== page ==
The thing is, it really doesn’t matter.  I fully expect the new job to be awesome, but if it turns out to be a complete disaster, who cares?  I am not entering into indentured servitude.  If it’s not for me, I can go back to the drawing board and try again.  We all have within us, the power to reinvent ourselves as often as we want or need to.   I think it is really important that we make time to check in with ourselves on a regular enough basis.  Ask yourself how everything is going.  Is there any area of your life that needs to be changed, or even just given more attention?  It is so easy to keep going through the motions and not even notice that there is a stone in your shoe.  Be well xxx

Articles

The Productivity Trap!

One of my husband’s oldest friends is getting married in May.  This week saw the lads all jetting off for his stag in Lanzorote.  We are still struggling to get Annie’s seizures under control and I decided to take the time off work, so that she wouldn’t be left home alone for too long.  We have a busy couple of months ahead, with three weddings, a hen party, some renovations in the house and our own summer holiday all happening at once.

Seeing as I was going to be off work for three days, it seemed like as good a time as any to get some “stuff” done.  We were getting new carpet fitted so being here for the fitters early Wednesday morning was the first thing on the agenda.  Alas, it wasn’t the only thing.  There was so much to be achieved, in fact, that I decided to make a list.  The problem was, every time I ticked one item off the list, I added at least two more.  It was becoming a little overwhelming.  I joked to my friend that I had enough on the list to fill three weeks, never mind three days!

No sooner had the carpet guys left, then I was on to the next thing.  Getting my badly overdue hair done.  With the crazy weather we have been having the last few weeks, it’s like everything is having to happen out of sequence (this does nothing for my inner control freak.)  When I got home from the salon, I had to deal with the mess the carpet fitters had left.  Two huge bags of off cuts were waiting in the hall for me to deal with.  They were never going to fit in the wheelie bins, and I knew if I stashed them somewhere for the “time being” that they would still be there the next time we get carpet!  A trip to the dump was the only thing for it.

Now, a sane person would have just thrown the two bags in the car and made her way to the landfill.  But not me, oh no!  I decided to go to the shed to see what else was in there that could do with being dumped.  Our shed was packed to the rafters with crap, which we had put there for the time being, throughout the decade we have lived here.  So, I began to load up my car with empty bottles, broken blinds, Styrofoam from every appliance we have ever owned, or so it seemed.  It was only at the point when I was trying to stuff an arm chair into my already full Fiesta, that I started to think perhaps this was ill advised!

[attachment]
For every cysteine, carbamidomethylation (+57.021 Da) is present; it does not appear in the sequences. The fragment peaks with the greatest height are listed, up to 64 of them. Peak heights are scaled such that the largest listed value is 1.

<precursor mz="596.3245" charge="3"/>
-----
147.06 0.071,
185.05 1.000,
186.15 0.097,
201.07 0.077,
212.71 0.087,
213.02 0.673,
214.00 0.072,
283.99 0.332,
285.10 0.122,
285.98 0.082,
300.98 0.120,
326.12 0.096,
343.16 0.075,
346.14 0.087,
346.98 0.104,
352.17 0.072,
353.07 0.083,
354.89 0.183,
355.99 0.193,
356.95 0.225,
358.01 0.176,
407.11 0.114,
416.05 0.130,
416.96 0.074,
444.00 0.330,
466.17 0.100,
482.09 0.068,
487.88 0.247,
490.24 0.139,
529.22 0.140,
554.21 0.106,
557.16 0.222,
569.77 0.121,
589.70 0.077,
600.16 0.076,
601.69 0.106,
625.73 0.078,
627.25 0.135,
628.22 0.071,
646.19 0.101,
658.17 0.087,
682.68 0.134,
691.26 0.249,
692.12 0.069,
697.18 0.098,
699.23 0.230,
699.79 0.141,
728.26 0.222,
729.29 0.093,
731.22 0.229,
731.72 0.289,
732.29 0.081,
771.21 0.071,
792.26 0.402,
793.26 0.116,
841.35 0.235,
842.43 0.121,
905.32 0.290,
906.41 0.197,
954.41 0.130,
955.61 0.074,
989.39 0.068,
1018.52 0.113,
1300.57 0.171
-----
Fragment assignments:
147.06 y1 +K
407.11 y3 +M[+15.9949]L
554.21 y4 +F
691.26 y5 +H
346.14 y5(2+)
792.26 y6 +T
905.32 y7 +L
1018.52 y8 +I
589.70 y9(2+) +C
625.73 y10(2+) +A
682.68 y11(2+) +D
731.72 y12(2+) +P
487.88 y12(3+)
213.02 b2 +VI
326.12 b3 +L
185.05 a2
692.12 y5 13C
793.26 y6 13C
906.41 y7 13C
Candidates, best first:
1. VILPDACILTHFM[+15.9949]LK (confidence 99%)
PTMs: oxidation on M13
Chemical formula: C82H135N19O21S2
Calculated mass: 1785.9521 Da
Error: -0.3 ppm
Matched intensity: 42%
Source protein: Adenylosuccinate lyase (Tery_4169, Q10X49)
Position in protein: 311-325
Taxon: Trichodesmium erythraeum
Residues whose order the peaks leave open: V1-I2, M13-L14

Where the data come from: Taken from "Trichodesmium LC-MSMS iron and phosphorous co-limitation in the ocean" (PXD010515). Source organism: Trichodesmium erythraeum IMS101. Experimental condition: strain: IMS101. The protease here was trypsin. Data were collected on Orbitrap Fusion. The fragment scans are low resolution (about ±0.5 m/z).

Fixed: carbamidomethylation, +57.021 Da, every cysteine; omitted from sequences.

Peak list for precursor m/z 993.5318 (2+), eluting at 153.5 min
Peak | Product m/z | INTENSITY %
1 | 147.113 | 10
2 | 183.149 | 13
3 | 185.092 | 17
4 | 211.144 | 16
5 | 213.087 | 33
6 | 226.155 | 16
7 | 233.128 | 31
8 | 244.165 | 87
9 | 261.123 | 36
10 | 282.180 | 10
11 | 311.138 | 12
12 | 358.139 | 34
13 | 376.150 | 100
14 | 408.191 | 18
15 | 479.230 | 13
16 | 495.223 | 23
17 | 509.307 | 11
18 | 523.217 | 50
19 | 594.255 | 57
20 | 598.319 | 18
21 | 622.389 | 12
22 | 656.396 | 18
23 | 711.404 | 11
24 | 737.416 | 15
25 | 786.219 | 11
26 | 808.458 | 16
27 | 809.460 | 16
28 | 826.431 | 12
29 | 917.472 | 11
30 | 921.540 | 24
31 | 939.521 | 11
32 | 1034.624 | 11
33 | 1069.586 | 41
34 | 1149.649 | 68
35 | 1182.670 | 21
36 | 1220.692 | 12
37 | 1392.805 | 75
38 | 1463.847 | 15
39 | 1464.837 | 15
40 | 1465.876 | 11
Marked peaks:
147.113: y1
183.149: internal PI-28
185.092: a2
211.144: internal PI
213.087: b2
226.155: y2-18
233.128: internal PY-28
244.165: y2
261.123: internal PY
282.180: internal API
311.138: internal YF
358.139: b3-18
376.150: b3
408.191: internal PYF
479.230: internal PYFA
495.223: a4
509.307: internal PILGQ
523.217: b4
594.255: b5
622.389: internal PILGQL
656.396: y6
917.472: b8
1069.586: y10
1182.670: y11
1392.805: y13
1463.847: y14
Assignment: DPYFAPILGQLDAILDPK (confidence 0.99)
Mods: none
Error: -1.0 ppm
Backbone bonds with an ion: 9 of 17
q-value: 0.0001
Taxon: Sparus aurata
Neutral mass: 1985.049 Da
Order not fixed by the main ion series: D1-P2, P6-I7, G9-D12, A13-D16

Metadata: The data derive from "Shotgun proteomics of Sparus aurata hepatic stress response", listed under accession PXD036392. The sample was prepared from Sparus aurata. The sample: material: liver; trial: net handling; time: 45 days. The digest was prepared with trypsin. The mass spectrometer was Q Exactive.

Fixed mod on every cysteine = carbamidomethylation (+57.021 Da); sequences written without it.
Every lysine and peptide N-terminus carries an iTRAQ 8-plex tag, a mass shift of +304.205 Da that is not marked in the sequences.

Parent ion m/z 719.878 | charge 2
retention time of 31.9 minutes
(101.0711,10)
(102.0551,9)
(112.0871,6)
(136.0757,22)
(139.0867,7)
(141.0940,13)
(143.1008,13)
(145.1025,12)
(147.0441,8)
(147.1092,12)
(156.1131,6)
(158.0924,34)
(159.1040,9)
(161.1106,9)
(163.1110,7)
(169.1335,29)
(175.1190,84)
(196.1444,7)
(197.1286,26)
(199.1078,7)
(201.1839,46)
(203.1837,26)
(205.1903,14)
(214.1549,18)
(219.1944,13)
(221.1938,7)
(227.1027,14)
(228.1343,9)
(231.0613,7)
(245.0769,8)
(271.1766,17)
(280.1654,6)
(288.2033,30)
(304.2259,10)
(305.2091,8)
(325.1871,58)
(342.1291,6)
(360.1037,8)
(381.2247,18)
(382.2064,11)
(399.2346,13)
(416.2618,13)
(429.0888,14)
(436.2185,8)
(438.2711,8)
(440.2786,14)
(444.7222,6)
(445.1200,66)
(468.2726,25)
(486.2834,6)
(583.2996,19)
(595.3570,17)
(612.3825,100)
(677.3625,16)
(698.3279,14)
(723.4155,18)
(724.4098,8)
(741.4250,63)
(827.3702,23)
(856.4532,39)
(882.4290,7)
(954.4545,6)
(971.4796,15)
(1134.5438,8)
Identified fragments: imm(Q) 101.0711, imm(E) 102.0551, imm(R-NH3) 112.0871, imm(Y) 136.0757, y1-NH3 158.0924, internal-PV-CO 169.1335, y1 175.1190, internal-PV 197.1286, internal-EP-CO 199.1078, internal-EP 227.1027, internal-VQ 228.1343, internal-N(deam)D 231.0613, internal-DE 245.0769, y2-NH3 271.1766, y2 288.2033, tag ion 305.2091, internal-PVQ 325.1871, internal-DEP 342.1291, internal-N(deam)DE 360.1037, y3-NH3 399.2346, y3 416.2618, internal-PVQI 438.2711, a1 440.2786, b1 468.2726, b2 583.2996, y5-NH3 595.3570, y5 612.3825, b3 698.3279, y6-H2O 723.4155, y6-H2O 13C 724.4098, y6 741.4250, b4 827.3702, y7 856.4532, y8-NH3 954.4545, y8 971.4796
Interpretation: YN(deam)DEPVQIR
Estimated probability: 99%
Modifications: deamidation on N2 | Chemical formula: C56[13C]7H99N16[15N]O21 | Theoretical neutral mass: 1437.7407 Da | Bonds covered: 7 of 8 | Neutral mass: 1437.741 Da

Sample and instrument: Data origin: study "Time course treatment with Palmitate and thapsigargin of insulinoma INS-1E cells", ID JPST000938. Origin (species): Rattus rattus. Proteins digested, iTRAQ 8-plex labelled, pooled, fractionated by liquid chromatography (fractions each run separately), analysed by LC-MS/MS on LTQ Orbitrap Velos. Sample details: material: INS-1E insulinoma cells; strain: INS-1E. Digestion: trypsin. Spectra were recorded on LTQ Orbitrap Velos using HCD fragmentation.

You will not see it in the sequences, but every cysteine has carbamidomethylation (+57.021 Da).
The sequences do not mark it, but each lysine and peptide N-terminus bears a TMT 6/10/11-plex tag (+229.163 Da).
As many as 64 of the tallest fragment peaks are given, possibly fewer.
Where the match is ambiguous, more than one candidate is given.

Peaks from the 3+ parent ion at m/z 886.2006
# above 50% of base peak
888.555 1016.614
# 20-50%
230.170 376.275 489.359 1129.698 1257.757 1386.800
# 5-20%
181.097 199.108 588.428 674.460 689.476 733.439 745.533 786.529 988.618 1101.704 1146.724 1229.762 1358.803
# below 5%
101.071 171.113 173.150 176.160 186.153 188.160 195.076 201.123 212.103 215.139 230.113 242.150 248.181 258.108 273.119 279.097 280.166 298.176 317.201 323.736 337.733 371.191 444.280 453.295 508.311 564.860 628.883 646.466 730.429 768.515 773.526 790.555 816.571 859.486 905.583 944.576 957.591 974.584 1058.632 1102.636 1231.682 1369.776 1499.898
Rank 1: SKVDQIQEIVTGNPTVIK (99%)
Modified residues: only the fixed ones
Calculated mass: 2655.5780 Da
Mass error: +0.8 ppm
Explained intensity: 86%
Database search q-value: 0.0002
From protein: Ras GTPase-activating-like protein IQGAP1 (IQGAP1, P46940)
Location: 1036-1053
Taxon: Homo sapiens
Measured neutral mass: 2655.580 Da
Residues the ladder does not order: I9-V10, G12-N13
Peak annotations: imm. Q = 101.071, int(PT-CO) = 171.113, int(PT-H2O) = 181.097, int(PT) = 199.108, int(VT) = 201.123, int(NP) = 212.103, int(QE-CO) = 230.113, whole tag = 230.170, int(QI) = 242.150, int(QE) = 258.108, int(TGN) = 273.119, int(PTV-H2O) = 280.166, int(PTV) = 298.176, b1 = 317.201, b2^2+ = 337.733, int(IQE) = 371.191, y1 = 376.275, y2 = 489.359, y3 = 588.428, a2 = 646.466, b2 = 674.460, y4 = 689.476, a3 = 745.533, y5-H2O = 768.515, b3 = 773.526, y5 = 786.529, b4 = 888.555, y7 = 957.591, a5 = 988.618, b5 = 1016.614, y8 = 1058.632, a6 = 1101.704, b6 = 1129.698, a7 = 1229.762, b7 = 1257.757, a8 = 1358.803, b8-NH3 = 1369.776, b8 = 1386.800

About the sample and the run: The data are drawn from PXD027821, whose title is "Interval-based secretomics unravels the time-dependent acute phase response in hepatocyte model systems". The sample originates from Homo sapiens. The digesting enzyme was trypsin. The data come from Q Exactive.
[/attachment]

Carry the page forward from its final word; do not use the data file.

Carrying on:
It struck me that the armchair into the Fiesta debacle was sort of an apt analogy.  Our 21st Century lives are incredibly full.  We balance demanding careers, family, running a home, our health and fitness etc., etc.  However, instead of standing back and congratulating ourselves for achieving so much and managing to keep all the plates spinning, we constantly ask ourselves “what else can I fit in?”  How can I do more?  How can I be more “effective?”

We never seem to be satisfied, and social and main stream media don’t help.  Any time you log on, someone is extolling the virtues of the next thing we should all be doing.  This week it could be journalling, next week it might be meditation.  Practicing gratitude and colouring in were the big ticket items last year, along with finding fun new ways to use coconut oil and tumeric!  It’s so easy to get caught up with it all.  It’s easy to feel like if you haven’t been up since 5am to do a sun salutation and drink a green smoothie that you are somehow failing.

We even wear devices to track and monitor our sleep.  Both the quantity and quality can be measured.  Anyone who knows me can tell you I love my bed.  All my life I have been told I can sleep for Ireland.  So, imagine my surprise when at age 36 my FitBit tells me I am doing a crappy job!  I rarely get more than an hour of deep sleep a night.  Surely this can’t be enough?  How can I get more?  How can I do it better?  Rationally I know worrying about this is ridiculous.  Sure, I can TRY to control how much sleep I get, but the quality of that sleep is a little more complicated.  But my distress around this poor metric really underlined our obsession with personal effectiveness.

Are we taking it all too far?  Have we forgotten how to just be in the moment?  Do we even know how it feels to be relaxed anymore?  Don’t get me wrong, I love a good list as much as the next girl.  I have dozens of notebooks (some of them are too pretty to actually write in, but that’s another story.)  I believe in setting goals and strategically, methodically doing the work required to achieve them.  However, I am increasingly aware of how important it is to have some time to just chill!  Your day off shouldn’t feel like harder work than a day at the office.  We are so addicted to being busy, that we are afraid to admit we take our foot off the gas, even for a moment.